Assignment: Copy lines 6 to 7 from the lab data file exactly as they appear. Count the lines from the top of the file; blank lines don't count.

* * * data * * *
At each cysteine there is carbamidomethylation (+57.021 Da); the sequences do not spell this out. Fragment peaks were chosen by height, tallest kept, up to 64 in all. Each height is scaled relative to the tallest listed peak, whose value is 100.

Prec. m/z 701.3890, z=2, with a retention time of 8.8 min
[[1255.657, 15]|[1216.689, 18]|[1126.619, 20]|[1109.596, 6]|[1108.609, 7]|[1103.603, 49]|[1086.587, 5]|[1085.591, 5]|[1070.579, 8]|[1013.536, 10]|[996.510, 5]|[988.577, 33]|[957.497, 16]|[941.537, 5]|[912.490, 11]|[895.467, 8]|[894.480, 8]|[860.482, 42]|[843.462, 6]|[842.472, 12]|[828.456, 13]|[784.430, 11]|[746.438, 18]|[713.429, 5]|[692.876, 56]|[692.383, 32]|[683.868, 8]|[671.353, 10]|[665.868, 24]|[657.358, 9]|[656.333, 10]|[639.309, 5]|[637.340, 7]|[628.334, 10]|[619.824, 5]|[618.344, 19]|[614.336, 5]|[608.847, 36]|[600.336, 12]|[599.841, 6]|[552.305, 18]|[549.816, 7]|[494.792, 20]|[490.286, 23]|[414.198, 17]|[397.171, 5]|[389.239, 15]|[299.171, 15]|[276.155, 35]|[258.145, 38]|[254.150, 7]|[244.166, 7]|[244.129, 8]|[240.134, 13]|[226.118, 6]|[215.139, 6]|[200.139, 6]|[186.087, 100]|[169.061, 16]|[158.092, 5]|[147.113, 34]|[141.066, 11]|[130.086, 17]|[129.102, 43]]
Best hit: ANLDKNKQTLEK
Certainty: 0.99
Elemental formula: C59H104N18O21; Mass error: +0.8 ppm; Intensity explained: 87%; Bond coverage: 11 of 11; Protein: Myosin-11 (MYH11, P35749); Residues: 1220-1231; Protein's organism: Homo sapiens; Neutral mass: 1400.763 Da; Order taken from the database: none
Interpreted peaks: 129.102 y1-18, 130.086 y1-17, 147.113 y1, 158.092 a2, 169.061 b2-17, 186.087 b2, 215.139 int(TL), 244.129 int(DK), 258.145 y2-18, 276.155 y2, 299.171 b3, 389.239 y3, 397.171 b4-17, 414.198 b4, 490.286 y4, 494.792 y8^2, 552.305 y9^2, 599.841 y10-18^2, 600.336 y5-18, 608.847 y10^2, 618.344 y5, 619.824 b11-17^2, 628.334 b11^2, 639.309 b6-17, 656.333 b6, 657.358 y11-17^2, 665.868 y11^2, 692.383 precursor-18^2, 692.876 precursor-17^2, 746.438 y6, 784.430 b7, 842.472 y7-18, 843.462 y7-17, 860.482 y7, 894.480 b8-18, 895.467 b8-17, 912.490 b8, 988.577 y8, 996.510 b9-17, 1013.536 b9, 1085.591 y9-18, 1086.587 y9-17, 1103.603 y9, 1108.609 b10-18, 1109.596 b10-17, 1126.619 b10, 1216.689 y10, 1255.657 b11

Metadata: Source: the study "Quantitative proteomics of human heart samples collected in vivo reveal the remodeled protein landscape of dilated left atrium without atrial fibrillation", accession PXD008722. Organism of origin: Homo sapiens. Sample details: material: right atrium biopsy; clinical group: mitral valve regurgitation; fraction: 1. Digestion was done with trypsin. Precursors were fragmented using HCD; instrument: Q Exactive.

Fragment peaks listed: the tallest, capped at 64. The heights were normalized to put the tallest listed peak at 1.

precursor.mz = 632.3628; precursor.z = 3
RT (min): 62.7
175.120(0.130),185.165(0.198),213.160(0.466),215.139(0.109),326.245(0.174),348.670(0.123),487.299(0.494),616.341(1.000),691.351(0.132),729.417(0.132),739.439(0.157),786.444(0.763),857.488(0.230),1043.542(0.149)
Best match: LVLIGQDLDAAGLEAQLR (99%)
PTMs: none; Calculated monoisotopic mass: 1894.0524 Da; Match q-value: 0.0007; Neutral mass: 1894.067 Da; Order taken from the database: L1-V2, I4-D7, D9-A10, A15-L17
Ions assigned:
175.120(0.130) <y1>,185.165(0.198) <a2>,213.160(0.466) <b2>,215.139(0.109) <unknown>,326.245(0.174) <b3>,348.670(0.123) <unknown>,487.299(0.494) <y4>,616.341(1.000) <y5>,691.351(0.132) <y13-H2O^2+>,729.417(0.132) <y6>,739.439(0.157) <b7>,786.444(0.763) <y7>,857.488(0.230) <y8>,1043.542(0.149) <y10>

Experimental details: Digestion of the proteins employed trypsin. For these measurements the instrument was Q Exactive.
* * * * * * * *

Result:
Elemental formula: C59H104N18O21; Mass error: +0.8 ppm; Intensity explained: 87%; Bond coverage: 11 of 11; Protein: Myosin-11 (MYH11, P35749); Residues: 1220-1231; Protein's organism: Homo sapiens; Neutral mass: 1400.763 Da; Order taken from the database: none
Interpreted peaks: 129.102 y1-18, 130.086 y1-17, 147.113 y1, 158.092 a2, 169.061 b2-17, 186.087 b2, 215.139 int(TL), 244.129 int(DK), 258.145 y2-18, 276.155 y2, 299.171 b3, 389.239 y3, 397.171 b4-17, 414.198 b4, 490.286 y4, 494.792 y8^2, 552.305 y9^2, 599.841 y10-18^2, 600.336 y5-18, 608.847 y10^2, 618.344 y5, 619.824 b11-17^2, 628.334 b11^2, 639.309 b6-17, 656.333 b6, 657.358 y11-17^2, 665.868 y11^2, 692.383 precursor-18^2, 692.876 precursor-17^2, 746.438 y6, 784.430 b7, 842.472 y7-18, 843.462 y7-17, 860.482 y7, 894.480 b8-18, 895.467 b8-17, 912.490 b8, 988.577 y8, 996.510 b9-17, 1013.536 b9, 1085.591 y9-18, 1086.587 y9-17, 1103.603 y9, 1108.609 b10-18, 1109.596 b10-17, 1126.619 b10, 1216.689 y10, 1255.657 b11